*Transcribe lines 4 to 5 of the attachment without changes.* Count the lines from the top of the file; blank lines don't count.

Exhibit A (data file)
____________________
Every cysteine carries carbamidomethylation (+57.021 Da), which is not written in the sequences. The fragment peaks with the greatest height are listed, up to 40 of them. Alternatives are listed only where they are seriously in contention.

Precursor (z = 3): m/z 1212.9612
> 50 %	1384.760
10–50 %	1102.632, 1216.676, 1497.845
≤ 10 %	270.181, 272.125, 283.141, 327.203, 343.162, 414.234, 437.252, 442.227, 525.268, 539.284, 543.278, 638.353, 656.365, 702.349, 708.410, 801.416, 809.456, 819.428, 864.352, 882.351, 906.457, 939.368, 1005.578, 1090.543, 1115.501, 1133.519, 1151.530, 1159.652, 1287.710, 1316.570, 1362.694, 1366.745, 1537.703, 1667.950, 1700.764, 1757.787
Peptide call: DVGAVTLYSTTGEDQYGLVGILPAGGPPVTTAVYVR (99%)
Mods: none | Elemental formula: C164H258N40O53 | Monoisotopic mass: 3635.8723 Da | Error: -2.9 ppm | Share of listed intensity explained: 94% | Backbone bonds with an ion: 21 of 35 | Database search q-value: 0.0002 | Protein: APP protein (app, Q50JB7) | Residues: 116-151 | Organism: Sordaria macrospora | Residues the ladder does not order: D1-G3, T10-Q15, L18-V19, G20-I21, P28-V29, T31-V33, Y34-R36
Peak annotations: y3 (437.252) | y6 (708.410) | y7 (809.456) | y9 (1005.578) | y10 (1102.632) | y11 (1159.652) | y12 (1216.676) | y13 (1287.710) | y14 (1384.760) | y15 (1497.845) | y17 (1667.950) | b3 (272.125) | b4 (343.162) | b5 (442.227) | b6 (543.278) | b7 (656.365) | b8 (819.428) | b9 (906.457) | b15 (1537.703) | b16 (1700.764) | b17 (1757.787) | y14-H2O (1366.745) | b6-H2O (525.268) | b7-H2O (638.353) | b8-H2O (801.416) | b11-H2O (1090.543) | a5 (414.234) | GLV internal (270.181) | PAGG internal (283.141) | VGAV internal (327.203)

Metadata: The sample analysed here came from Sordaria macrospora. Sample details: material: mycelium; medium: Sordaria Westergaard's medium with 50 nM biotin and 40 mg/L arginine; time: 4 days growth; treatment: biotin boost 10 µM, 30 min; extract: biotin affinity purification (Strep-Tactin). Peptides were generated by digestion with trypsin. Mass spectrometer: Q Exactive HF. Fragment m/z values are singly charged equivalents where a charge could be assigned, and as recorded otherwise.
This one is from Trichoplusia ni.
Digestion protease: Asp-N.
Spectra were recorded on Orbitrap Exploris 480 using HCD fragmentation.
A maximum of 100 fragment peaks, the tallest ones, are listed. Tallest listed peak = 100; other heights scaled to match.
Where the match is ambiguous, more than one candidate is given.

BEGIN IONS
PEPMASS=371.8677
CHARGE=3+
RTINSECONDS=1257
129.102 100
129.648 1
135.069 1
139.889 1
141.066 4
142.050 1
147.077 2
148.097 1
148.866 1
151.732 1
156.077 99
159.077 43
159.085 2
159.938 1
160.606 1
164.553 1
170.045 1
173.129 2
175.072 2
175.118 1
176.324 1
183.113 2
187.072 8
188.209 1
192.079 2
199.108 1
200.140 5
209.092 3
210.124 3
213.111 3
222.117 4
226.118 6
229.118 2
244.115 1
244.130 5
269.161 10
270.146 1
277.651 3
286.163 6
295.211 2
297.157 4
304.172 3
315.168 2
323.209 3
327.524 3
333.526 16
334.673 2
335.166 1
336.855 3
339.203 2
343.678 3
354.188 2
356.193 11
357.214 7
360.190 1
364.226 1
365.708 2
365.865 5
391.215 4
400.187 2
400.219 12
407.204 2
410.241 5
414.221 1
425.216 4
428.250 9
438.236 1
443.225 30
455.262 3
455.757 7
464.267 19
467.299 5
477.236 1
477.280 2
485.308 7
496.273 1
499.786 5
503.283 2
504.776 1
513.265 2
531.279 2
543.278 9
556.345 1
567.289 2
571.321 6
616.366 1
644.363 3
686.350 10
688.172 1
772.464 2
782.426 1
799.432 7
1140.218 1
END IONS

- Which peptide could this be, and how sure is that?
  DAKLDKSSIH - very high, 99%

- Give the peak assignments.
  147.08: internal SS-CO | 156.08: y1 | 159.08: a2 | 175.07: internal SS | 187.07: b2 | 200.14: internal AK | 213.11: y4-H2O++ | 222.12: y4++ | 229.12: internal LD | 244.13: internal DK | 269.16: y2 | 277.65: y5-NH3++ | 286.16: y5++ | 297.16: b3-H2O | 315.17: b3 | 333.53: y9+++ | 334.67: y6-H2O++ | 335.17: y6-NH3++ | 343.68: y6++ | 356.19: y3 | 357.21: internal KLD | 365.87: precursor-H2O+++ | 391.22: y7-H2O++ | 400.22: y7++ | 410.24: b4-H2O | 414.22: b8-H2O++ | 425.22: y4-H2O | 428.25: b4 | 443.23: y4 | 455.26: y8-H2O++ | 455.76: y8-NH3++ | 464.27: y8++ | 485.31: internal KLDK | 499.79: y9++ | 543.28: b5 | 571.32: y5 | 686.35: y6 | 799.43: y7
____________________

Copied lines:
10–50 %	1102.632, 1216.676, 1497.845
≤ 10 %	270.181, 272.125, 283.141, 327.203, 343.162, 414.234, 437.252, 442.227, 525.268, 539.284, 543.278, 638.353, 656.365, 702.349, 708.410, 801.416, 809.456, 819.428, 864.352, 882.351, 906.457, 939.368, 1005.578, 1090.543, 1115.501, 1133.519, 1151.530, 1159.652, 1287.710, 1316.570, 1362.694, 1366.745, 1537.703, 1667.950, 1700.764, 1757.787